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U.S. sees Iran nuclear talks difficult, success uncertain

Source: Reuters - Mon, 17 Feb 2014 21:01 GMT
Author: Reuters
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By Louis Charbonneau and Fredrik Dahl

VIENNA, Feb 17 (Reuters) - The United States said on Monday that talks between Iran and six world powers on a long-term deal for Tehran to limit its nuclear programme and see international sanctions lifted will be long and complicated with no guarantee of success.

The remarks came from a senior U.S. official, who spoke on condition of anonymity on the eve of the first round of high-level negotiations since an interim deal struck on Nov. 24 under which Tehran curbed some nuclear activities for limited sanctions relief.

"These next days this week are the beginning of what will be a complicated, difficult and lengthy process," the administration official told reporters in the Austrian capital.

"When the stakes are this high and the devil is truly in the details, one has to take the time to ensure the confidence of the international community in the result," the official said. "That can't be done in a day, a week or even a month in this situation."

Senior officials from Britain, China, France, Germany, Russia and the United States will begin several days of talks in Vienna on Tuesday with an Iranian delegation led by Foreign Minister Mohammad Javad Zarif and his deputy Abbas Araqchi.

European Union foreign policy chief Catherine Ashton will oversee the talks, which will be the first in what is expected to be a series of meetings in the coming months.

While cautioning the talks would take time, the official said Washington does not want them to run beyond a six-month deadline agreed in the Nov. 24 deal. The late July deadline can be extended for another half year by mutual consent.

"Our intent is to use these six months to negotiate a comprehensive agreement," the official said.

"I think we will certainly know in six months, in probably much sooner than that, whether the odds have increased or not to get a comprehensive agreement," the official said.

"But our goal, our objective, is to use these six months ... to get a comprehensive agreement."

WILLING TO COMPROMISE?

During a decade of on-and-off negotiations with Western powers, Iran has rejected their allegations that it is seeking a nuclear weapons capability, saying it needs atomic power plants for energy generation and medical purposes.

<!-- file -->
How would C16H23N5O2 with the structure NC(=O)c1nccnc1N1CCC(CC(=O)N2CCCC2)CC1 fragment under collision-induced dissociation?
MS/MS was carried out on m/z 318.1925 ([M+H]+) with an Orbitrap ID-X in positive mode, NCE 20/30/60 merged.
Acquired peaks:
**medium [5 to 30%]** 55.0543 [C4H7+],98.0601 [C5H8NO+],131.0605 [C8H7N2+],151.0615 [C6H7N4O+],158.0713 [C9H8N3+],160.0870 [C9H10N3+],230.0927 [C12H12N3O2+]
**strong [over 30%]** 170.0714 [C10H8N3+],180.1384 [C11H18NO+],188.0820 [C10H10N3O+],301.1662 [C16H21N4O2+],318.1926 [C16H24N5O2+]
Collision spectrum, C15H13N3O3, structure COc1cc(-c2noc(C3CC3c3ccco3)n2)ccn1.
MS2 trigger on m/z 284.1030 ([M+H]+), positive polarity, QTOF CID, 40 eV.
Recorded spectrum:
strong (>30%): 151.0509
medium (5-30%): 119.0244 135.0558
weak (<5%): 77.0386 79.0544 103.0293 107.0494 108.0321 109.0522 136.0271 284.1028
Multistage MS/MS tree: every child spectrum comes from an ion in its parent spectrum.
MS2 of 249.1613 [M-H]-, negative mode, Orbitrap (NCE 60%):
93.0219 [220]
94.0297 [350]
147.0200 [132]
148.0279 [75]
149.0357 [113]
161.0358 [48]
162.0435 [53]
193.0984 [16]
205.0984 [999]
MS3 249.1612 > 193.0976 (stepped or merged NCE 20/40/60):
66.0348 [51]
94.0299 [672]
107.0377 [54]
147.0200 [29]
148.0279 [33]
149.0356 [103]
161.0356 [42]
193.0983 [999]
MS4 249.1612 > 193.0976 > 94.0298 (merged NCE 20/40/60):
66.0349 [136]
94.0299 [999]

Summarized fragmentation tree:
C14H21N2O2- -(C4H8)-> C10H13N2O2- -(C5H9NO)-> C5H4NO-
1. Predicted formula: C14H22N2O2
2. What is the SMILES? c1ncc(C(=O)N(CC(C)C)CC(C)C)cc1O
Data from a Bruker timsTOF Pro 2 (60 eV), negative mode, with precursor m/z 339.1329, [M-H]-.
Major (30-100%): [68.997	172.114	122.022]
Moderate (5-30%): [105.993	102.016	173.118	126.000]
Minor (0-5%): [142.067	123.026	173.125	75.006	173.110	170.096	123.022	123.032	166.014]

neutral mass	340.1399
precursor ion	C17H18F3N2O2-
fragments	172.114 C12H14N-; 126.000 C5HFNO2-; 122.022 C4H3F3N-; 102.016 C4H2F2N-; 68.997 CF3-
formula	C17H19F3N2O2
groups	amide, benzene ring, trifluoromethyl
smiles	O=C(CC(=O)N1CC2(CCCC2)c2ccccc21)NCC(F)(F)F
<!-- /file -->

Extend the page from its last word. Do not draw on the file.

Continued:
It has defied U.N. Security Council demands that it suspend uranium enrichment and other sensitive activities, leading to a crippling web of U.S., EU and U.N. sanctions that has severely damaged the oil-producing nation's economy.

Since the June 2013 election of relative moderate Hassan Rouhani as president, Tehran has repeatedly reached out to Washington in a bid to ease more than three decades of mutual enmity and end Iran's international isolation.

The U.S. official said there was no guarantee the Vienna negotiations would yield an agreement.

"As President (Barack) Obama has said, and I quite agree, it's probably as likely that we won't get an agreement as it is that we will," the official said.

But the official also signalled potential U.S. willingness to compromise on one of the most divisive issues in the three rounds of negotiations in Geneva that led up the Nov. 24 agreement with Iran - the heavy-water reactor at Arak that could one day produce arms-grade plutonium.

The official was responding to remarks from Iran's atomic energy chief, Ali Akbar Salehi, who was quoted earlier this month as saying that Tehran might be willing to allay Western fears about Arak by modifying it.

"We were pleased to see the head of the (Iranian) atomic energy agency, Dr Salehi, say that they were open to discussions of whether there were modifications that would be viable," the official said.

"I think we have a long way go in these discussions but I think that we all have to be open to ideas and ways to address our concerns," the official said.

Iran's Supreme Leader Ayatollah Ali Khamenei, however, said on Monday that he was not optimistic that the nuclear talks between Iran and the six powers would produce a viable agreement, predicting that the process "will not lead anywhere." (Reporting by Louis Charbonneau; Editing by Tom Heneghan)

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